Blue skies for Beijing ahead of the Olympics
BEIJING -- There was a rare color in the skies over Beijing on Friday -- blue.
One week before the start of the Summer Olympics, the usual dull, grayish hues gave way to swirling clouds and sunlit blue.
The host city's polluted air has been among the biggest worries for Olympic organizers, prompting drastic measures including pulling half the city's 3.3 million vehicles off the roads, halting most construction and closing scores of factories in the capital and surrounding provinces.
The Beijing Environmental Protection Bureau said the city's air pollution index fell to 28 on Friday from 69 the previous day. It was the lowest reading since July 20 when pollution-fighting measures first came into effect.
A reading below 50 is considered good and between 51 to 100 is moderate. But even moderate levels are still above the World Health Organization's guidelines for healthy air.
It is not known if the blue skies are a result of the anti-pollution measures, wind and rain over the last several days, or a combination of both.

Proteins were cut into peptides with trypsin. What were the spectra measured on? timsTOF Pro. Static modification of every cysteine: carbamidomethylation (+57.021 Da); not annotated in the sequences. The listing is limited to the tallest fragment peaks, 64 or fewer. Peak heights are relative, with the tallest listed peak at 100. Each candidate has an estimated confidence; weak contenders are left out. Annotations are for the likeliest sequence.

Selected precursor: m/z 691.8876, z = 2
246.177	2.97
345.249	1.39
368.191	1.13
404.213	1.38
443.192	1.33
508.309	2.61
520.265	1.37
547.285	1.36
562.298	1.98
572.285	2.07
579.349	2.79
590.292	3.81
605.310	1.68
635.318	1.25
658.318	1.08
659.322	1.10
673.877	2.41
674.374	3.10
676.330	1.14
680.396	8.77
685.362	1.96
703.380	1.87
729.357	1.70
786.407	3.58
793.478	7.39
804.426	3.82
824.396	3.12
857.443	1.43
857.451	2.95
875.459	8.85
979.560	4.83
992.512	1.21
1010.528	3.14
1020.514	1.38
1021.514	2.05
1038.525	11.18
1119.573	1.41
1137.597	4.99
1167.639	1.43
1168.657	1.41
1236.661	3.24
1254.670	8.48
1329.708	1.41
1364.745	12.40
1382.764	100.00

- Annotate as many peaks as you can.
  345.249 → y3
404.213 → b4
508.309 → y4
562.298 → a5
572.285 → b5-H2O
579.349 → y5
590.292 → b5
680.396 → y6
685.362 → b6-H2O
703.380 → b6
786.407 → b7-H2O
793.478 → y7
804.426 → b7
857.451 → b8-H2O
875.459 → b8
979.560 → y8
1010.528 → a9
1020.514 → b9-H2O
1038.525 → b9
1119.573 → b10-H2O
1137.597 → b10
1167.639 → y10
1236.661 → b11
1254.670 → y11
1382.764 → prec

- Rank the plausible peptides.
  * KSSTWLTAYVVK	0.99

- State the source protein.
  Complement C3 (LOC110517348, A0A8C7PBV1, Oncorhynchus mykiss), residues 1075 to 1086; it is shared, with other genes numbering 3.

From the start, athletes participating in the Aug. 8-24 games have raised concerns about the impact of the city's pollution on their health and performances.
Some of the 10,500 Olympic athletes began arriving in large numbers this week, while others headed to train in neighboring South Korea, Japan and elsewhere to avoid Beijing's air for as long as possible.
The anti-pollution measures include closing some factories and construction sites in Beijing and surrounding areas, and banning odd/even license plates on alternate days.
But Chinese authorities have already said more factory closures and traffic restrictions could be imposed if the air quality worsens during the games.
Copyright 2008 by The Associated Press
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